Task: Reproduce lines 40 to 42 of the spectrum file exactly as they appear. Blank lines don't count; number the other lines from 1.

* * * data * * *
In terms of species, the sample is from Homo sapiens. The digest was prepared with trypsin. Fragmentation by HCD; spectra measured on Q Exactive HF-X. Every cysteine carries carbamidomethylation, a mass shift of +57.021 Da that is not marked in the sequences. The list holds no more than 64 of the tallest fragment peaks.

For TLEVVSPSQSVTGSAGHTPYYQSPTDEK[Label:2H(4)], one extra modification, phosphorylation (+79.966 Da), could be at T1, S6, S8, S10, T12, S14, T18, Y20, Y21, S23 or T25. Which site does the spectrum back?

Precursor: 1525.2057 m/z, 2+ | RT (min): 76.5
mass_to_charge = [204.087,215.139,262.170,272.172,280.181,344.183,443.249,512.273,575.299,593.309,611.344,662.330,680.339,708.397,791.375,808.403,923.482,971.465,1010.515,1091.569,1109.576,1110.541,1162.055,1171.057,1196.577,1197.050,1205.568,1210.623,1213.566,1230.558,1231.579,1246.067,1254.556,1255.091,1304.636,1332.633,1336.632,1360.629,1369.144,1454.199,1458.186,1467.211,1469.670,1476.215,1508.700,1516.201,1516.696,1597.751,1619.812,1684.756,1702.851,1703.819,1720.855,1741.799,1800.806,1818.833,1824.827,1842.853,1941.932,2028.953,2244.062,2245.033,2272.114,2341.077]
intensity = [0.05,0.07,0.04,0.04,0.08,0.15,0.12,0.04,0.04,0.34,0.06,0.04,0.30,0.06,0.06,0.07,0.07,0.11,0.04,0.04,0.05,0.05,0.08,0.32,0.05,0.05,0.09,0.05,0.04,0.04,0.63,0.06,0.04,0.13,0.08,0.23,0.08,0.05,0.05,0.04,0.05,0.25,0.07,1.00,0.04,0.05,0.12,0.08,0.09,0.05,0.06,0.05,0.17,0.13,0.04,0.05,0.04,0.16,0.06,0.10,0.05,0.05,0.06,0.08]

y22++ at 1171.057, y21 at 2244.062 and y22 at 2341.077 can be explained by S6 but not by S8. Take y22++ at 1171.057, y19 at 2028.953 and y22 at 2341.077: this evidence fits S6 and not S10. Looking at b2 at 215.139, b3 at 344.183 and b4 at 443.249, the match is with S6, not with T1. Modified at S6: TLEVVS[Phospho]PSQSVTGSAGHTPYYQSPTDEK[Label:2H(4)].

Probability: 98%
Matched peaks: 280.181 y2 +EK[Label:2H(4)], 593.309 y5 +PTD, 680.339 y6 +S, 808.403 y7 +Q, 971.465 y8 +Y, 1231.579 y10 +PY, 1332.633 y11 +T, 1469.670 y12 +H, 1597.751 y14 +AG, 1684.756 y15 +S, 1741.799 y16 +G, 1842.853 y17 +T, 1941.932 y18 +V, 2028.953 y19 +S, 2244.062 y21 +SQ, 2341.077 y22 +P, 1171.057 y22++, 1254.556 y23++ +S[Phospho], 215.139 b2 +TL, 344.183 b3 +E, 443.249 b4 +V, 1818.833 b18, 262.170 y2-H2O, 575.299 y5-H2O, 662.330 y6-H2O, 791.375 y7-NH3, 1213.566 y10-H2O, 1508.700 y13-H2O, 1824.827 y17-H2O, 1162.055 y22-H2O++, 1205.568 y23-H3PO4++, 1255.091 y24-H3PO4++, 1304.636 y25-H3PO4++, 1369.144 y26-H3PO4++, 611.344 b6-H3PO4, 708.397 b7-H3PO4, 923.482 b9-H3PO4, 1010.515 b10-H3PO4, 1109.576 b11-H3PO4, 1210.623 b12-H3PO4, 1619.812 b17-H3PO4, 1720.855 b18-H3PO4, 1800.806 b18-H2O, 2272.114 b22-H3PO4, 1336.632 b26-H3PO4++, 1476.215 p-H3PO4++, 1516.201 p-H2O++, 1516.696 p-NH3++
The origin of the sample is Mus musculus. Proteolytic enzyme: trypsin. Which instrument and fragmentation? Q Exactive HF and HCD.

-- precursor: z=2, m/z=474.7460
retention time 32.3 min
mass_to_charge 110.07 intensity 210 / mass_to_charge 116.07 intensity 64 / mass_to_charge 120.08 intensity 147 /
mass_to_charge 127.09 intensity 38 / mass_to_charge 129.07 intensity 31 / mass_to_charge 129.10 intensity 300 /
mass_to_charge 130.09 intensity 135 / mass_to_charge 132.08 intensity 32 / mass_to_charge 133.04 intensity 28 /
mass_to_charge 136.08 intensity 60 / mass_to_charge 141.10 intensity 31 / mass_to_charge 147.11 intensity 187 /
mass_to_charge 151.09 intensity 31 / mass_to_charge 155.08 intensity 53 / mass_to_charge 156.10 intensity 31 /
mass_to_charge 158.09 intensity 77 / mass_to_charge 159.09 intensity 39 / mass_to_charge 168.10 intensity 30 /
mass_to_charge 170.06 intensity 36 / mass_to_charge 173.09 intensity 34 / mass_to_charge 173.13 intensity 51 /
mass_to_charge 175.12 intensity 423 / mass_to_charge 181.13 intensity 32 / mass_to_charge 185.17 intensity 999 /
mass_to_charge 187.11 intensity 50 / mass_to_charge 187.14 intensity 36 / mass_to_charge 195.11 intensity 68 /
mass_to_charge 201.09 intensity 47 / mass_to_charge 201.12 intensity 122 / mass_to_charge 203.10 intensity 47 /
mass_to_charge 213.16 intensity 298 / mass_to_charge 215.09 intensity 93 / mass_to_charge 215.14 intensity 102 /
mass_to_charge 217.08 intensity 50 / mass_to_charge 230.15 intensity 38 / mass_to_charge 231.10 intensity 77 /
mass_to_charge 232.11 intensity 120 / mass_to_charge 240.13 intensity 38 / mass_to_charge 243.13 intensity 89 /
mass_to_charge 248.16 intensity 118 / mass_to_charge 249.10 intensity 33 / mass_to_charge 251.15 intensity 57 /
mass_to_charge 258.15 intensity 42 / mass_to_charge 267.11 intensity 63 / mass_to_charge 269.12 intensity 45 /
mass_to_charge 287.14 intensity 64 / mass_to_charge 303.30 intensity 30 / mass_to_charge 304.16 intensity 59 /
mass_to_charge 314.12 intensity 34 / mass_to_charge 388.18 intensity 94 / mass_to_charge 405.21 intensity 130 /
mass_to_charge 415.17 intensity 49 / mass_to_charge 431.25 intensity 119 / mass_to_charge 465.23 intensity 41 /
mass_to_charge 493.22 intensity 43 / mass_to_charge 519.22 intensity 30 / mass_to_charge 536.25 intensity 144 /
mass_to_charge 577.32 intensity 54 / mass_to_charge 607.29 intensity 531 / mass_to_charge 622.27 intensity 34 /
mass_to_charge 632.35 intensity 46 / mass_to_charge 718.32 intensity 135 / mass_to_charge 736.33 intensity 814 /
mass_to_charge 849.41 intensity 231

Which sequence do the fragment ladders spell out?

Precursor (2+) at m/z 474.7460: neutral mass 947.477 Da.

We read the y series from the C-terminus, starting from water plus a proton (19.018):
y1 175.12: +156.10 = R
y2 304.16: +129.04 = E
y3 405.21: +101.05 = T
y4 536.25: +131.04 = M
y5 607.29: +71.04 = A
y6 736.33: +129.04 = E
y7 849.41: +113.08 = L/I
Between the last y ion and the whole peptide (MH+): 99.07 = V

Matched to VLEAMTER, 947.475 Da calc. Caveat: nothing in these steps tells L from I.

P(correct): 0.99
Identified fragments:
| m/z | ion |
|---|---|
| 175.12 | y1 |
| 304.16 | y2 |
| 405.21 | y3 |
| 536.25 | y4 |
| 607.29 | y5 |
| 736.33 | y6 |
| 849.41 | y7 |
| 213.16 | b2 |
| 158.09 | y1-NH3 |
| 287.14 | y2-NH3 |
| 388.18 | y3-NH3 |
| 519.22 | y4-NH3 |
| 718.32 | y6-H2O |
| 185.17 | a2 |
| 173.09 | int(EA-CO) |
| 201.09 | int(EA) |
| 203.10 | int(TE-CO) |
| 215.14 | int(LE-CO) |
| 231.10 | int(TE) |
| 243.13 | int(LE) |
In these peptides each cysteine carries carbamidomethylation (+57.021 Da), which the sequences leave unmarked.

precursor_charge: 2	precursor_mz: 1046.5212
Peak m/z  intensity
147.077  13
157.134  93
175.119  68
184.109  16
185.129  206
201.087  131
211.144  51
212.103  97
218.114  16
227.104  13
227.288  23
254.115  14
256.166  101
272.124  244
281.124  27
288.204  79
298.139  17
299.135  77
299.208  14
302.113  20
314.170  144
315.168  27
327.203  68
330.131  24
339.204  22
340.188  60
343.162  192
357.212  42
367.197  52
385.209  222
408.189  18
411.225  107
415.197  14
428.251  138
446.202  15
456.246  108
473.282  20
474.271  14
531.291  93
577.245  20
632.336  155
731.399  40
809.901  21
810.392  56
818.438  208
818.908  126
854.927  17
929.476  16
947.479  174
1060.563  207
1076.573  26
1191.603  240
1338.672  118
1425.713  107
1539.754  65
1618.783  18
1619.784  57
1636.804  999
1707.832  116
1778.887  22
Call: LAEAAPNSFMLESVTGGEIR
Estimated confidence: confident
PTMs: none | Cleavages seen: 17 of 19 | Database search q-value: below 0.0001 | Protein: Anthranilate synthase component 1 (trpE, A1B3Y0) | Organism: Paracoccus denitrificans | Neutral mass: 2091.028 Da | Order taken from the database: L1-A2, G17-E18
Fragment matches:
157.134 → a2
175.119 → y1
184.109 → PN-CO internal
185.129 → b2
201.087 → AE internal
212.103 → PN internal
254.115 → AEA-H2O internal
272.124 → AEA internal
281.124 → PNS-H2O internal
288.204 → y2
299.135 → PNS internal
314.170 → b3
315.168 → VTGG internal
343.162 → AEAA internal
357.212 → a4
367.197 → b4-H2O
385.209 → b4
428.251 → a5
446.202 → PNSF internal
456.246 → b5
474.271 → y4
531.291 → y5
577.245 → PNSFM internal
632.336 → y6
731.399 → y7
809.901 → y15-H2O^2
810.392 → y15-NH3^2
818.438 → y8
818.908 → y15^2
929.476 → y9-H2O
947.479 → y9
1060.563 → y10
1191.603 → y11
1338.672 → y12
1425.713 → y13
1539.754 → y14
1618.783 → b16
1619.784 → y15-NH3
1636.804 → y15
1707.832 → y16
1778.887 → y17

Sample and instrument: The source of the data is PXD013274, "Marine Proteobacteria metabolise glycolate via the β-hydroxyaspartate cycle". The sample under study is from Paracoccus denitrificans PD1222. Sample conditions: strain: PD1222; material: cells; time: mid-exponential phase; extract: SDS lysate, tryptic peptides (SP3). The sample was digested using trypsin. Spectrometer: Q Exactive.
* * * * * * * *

y4 536.25: +131.04 = M
y5 607.29: +71.04 = A
y6 736.33: +129.04 = E